The misleading strapline is: bird catching, cave art and the cognitive revolution. There is plenty on bird catching, almost nothing on cave art, and little on the cognitive revolution. However, unlike other reviewers, I don’t have a problem with the emphasis this author places on the natural world. Such emphasis is vital.

Essentially, this is a book which does not knock over prevailing views of the cognitive revolution, but which does almost as valuable a service in clearing away absurd black-and-white generalisations about the Neanderthals (especially their hunting skills) in favour of something much more nuanced and accurate, which the author provides by way of his decades of bird watching experience.

His main thesis is that we have to understand the Neanderthals via natural history. Across Europe, Neanderthals lived in very different environments and had very different diets, so they must be understood on this basis. The book spends a lot of time detailing bird species, their distribution, their distribution in confirmed Neanderthal sites (notably caves in Gibraltar, which Finlayson has spent decades excavating), and their habits. All of this is vital, albeit a tad long-winded. The main point of this book is to open our eyes to the variety of food sources many Neanderthals had access to, which the author does superbly.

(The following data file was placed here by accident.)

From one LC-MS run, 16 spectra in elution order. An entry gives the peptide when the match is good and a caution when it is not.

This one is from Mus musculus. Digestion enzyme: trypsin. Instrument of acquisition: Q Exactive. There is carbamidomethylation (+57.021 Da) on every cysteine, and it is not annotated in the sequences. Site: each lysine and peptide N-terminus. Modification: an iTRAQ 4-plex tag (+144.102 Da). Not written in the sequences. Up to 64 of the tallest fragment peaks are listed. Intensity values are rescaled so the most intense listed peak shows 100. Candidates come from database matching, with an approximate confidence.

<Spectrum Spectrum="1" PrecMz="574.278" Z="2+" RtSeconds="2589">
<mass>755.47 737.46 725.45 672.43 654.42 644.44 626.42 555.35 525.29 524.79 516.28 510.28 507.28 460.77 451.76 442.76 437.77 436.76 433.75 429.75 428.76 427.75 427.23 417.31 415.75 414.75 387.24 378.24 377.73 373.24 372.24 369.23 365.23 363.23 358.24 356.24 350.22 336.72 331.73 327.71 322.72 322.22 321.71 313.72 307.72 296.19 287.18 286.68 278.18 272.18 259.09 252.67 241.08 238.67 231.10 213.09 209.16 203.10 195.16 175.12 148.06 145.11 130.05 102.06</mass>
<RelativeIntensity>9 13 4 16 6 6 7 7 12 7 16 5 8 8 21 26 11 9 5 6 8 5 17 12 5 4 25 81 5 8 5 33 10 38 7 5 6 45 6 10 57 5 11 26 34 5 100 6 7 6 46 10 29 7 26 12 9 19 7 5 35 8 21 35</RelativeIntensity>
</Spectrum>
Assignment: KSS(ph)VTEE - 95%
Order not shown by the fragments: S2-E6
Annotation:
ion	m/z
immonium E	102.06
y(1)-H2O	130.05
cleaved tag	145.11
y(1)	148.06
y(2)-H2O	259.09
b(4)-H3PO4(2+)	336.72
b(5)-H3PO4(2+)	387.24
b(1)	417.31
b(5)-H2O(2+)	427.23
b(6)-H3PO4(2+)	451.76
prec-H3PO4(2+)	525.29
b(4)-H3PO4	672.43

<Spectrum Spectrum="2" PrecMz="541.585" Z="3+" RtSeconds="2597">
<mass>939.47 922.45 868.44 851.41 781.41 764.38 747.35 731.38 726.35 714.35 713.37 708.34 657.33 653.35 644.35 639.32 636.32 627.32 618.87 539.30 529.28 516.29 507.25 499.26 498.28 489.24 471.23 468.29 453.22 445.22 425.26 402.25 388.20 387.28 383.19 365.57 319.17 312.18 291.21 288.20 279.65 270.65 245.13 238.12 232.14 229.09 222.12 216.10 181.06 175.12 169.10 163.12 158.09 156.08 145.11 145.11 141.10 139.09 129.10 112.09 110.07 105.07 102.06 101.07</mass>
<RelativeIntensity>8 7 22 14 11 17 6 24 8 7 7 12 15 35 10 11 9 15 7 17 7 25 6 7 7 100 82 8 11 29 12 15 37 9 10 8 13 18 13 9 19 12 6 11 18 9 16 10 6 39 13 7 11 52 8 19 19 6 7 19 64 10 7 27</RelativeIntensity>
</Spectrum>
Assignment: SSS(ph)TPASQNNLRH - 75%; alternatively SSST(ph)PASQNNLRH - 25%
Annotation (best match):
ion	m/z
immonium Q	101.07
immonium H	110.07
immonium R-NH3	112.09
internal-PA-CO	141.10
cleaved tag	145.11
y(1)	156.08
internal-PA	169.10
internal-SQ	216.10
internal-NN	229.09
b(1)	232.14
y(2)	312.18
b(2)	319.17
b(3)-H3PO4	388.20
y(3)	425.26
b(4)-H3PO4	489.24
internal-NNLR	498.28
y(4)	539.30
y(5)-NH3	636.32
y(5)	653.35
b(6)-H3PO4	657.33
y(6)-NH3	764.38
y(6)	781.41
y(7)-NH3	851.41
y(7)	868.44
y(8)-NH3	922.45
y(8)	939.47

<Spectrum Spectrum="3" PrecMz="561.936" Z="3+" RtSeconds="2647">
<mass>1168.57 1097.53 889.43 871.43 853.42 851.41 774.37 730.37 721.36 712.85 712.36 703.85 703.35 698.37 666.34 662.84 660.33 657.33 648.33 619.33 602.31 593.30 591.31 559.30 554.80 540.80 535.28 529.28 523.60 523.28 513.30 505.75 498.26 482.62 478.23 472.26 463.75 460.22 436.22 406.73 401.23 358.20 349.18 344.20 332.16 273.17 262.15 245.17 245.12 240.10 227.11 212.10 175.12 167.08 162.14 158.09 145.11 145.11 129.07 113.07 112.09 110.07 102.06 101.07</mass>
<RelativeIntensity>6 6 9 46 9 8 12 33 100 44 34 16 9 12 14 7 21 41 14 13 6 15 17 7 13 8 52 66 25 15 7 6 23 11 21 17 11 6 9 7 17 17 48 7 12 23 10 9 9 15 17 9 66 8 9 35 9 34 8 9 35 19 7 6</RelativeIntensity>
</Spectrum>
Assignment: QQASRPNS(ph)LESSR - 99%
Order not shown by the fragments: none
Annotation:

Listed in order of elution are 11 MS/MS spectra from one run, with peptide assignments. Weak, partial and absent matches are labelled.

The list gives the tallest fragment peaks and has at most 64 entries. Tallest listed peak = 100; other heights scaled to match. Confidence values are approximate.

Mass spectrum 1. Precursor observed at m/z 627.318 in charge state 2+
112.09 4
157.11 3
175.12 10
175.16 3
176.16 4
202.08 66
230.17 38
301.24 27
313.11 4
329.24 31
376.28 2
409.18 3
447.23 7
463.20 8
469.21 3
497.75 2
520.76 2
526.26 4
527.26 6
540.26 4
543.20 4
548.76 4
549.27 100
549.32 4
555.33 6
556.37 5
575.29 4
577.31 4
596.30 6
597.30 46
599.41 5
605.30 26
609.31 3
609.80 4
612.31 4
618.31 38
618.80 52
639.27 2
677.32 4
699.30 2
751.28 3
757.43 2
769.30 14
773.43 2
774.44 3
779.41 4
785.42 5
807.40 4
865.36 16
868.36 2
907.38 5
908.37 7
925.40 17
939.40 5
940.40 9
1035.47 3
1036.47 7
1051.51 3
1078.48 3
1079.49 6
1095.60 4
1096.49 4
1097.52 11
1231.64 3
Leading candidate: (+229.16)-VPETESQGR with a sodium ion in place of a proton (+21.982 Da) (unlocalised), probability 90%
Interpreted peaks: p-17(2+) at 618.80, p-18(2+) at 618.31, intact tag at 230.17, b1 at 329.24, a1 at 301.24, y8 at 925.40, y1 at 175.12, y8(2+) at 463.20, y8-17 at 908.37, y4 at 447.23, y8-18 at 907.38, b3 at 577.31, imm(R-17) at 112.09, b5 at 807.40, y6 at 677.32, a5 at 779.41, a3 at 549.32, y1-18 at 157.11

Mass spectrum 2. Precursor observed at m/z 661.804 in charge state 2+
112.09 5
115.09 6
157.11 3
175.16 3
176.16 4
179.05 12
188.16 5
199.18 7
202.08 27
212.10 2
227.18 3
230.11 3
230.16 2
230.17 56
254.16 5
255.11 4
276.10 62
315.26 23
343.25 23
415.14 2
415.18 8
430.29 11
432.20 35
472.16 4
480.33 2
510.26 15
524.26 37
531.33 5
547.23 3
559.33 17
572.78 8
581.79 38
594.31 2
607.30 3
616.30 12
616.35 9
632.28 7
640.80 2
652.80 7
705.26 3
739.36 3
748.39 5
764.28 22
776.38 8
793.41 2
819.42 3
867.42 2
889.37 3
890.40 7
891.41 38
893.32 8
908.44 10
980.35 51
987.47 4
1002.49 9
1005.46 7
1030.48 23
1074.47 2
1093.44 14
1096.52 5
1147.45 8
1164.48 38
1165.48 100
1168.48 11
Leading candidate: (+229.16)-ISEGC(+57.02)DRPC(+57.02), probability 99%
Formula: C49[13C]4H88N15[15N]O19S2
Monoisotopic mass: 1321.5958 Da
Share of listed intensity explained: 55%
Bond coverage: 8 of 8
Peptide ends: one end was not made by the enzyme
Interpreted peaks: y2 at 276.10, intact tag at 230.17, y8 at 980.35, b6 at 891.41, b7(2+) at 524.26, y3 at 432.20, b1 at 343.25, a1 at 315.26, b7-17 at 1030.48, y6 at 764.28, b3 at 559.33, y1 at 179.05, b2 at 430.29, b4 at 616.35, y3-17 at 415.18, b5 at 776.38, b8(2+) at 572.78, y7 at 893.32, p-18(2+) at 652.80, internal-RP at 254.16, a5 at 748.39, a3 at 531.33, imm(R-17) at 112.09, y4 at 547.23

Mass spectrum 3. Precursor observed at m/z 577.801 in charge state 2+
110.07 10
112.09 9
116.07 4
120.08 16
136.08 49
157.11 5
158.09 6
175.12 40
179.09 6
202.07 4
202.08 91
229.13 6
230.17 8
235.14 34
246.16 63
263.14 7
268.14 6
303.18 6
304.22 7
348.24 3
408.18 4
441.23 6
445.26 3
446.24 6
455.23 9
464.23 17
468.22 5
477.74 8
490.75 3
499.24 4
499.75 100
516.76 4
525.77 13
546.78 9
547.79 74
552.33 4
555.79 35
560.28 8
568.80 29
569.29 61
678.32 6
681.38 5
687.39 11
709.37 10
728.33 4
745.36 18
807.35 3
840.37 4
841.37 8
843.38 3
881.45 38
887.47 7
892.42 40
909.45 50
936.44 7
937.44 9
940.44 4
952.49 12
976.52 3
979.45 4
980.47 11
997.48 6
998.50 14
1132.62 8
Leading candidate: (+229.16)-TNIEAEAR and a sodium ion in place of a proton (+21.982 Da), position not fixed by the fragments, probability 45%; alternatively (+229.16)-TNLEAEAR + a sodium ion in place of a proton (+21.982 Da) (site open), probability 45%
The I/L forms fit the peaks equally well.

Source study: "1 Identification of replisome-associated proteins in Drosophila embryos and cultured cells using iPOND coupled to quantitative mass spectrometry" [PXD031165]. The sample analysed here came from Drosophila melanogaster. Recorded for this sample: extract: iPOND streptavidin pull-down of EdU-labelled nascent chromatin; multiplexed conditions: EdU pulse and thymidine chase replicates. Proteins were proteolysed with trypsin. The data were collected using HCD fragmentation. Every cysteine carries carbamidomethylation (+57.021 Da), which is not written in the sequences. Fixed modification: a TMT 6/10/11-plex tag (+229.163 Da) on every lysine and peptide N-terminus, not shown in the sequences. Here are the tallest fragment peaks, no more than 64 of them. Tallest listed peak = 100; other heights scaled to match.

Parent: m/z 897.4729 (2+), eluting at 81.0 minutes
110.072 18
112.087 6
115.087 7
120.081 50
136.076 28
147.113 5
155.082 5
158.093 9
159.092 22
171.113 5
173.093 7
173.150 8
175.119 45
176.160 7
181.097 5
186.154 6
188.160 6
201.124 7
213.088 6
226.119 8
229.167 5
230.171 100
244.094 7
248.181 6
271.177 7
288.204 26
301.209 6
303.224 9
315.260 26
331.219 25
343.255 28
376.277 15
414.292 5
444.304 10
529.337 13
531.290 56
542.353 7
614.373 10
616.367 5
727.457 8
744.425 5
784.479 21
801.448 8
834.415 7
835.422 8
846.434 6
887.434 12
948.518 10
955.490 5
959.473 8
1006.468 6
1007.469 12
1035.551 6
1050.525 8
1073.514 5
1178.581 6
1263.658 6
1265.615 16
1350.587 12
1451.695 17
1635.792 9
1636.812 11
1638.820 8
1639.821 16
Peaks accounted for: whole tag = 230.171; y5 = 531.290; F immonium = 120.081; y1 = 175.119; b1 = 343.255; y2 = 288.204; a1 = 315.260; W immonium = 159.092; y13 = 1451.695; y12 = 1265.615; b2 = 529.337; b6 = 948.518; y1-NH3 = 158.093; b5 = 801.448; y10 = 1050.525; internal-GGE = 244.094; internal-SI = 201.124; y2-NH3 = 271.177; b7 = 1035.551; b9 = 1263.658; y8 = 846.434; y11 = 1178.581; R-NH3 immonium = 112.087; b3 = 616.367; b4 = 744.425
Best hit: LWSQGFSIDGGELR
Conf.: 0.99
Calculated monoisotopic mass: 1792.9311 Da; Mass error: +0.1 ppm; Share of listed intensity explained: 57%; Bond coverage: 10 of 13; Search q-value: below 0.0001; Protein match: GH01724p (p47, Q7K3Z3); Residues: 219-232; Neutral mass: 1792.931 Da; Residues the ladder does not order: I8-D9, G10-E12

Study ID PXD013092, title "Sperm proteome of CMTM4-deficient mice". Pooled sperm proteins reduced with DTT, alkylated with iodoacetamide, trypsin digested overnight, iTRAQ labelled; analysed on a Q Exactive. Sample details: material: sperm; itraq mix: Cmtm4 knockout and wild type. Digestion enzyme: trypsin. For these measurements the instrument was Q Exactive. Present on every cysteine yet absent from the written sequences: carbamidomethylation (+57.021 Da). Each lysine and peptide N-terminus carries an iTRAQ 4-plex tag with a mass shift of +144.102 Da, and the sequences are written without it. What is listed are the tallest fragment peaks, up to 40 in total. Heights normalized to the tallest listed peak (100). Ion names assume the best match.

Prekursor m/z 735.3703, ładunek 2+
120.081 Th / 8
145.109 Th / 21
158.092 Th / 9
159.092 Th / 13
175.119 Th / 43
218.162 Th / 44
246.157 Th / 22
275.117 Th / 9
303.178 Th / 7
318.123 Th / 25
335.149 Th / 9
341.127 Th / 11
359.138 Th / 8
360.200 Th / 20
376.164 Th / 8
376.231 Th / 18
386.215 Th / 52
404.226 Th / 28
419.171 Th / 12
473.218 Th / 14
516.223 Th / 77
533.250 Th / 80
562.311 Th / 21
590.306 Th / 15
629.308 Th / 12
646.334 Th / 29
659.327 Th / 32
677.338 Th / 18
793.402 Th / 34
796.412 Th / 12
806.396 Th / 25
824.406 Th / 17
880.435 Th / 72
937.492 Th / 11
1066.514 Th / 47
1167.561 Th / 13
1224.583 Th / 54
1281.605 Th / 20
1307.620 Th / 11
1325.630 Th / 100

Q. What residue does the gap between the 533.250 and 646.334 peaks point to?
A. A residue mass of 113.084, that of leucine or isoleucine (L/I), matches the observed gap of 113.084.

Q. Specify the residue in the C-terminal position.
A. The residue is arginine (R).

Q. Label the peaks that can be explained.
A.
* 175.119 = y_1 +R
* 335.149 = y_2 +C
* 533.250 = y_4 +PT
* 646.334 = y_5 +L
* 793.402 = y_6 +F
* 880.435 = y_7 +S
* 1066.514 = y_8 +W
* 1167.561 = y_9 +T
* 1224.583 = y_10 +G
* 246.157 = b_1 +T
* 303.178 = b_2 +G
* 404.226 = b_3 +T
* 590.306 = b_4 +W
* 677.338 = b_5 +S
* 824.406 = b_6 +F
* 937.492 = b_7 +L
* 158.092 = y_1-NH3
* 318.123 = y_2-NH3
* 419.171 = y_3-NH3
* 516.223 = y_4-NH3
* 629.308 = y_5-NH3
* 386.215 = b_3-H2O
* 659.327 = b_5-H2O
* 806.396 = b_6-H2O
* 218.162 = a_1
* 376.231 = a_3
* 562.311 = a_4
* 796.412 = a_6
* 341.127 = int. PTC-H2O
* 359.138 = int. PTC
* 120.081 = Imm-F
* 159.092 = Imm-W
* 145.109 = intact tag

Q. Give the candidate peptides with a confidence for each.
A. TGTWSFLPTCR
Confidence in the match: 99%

Linked to this is Finlayson’s other main point, that the Neanderthals were the same as us cognitively. He rightly opposes earlier, cruder interpretations, and gives his own speculation, all of which is welcome. But here I think there is not enough supporting evidence. The material on feather colour and raptor talons is absolutely fascinating and will surely stand as a testament to Finlayson’s work, but the evidence for symbolic thought like ours seems slight. Of course, as is noted, lack of evidence is not evidence of lack.